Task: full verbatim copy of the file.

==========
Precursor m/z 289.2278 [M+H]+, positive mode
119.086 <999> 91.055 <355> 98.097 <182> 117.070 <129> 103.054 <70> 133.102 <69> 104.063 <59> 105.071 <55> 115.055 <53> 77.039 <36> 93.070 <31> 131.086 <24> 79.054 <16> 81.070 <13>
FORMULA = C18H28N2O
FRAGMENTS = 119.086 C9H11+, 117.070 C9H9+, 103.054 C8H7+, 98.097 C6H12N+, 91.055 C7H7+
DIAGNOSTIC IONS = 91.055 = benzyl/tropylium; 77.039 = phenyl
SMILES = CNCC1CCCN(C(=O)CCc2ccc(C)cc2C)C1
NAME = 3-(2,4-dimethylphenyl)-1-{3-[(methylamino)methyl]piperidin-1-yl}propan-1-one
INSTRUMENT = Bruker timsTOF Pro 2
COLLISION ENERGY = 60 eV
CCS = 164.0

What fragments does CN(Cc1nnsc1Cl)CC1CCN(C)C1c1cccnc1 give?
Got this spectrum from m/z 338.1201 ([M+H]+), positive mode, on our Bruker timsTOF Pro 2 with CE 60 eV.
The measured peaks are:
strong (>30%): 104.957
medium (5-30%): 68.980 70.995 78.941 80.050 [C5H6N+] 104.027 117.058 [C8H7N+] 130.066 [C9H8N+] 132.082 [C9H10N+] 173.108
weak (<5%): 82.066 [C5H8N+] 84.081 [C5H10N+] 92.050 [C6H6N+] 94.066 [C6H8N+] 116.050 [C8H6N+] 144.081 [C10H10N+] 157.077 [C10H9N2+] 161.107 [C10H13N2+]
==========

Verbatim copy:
Precursor m/z 289.2278 [M+H]+, positive mode
119.086 <999> 91.055 <355> 98.097 <182> 117.070 <129> 103.054 <70> 133.102 <69> 104.063 <59> 105.071 <55> 115.055 <53> 77.039 <36> 93.070 <31> 131.086 <24> 79.054 <16> 81.070 <13>
FORMULA = C18H28N2O
FRAGMENTS = 119.086 C9H11+, 117.070 C9H9+, 103.054 C8H7+, 98.097 C6H12N+, 91.055 C7H7+
DIAGNOSTIC IONS = 91.055 = benzyl/tropylium; 77.039 = phenyl
SMILES = CNCC1CCCN(C(=O)CCc2ccc(C)cc2C)C1
NAME = 3-(2,4-dimethylphenyl)-1-{3-[(methylamino)methyl]piperidin-1-yl}propan-1-one
INSTRUMENT = Bruker timsTOF Pro 2
COLLISION ENERGY = 60 eV
CCS = 164.0

What fragments does CN(Cc1nnsc1Cl)CC1CCN(C)C1c1cccnc1 give?
Got this spectrum from m/z 338.1201 ([M+H]+), positive mode, on our Bruker timsTOF Pro 2 with CE 60 eV.
The measured peaks are:
strong (>30%): 104.957
medium (5-30%): 68.980 70.995 78.941 80.050 [C5H6N+] 104.027 117.058 [C8H7N+] 130.066 [C9H8N+] 132.082 [C9H10N+] 173.108
weak (<5%): 82.066 [C5H8N+] 84.081 [C5H10N+] 92.050 [C6H6N+] 94.066 [C6H8N+] 116.050 [C8H6N+] 144.081 [C10H10N+] 157.077 [C10H9N2+] 161.107 [C10H13N2+]